ATHENS, Ga. — Construction workers got an unexpected surprise at the University of Georgia’s (UGA) Baldwin Hall construction site on Nov. 17 when they discovered the remains of several gravesites from Old Athens Cemetery.
Construction began on the renovation to the historic academic hall in December 2014. The 1930s-era building served as a training space for approximately 20,000 U.S. Navy cadets during World War II, and was in need of a major renovation. The $8.75 million construction project was going according to plan until one crewmember uncovered part of a human skull while tearing up a parking lot blacktop. Work was halted as the team spent several weeks digging up other sets of bones that were identified as having belonged to 27 different people.
Per state guidelines, the construction crew notified UGA Police and the State Historic Preservation Office immediately as well as the Georgia Bureau of Investigation and the county coroner, who determined it was not a crime scene and that the decomposed remains were significantly older. The case was then turned over to the State Historic Preservation Office.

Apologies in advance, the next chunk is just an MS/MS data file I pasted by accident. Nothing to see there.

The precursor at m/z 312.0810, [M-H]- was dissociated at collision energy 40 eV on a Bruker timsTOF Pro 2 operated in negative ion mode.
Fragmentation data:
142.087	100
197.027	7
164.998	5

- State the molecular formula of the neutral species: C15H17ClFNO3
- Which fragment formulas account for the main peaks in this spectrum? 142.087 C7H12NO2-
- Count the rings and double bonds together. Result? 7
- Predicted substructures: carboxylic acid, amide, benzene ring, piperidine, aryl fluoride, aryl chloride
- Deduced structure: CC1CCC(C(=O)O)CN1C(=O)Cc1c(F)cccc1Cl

Baldwin Hall is adjacent to the south of Old Athens Cemetery, built in 1938, and an expansion was completed in the mid-1940s. University planners believed that when Baldwin Hall was built, all the remains on the site had been removed and transferred to Oconee Hill Cemetery, based on historical records.
University officials, who expected renovations to be completed by September 2016, suspended construction and formally acknowledged the incident in a statement released Dec. 11.
According to state law, the removal of the remains is up to the landowner and the Georgia Department of Natural Resources because it was not a crime scene and an archaeologist determined that the remains were not those of Native Americans, according to the statement. The state archaeologist requested that the remains be removed and re-interred elsewhere since land above the inadvertently discovered gravesites had been disturbed. UGA officials are working with the State Archaeologist’s Office to determine the most appropriate location for reburial.
Based on a visual inspection by Southeastern Archaeological Services Inc., the consultant hired to assist the university with this matter, the remains are believed to be of people of European descent. UGA anthropology students are assisting in the exhumation process.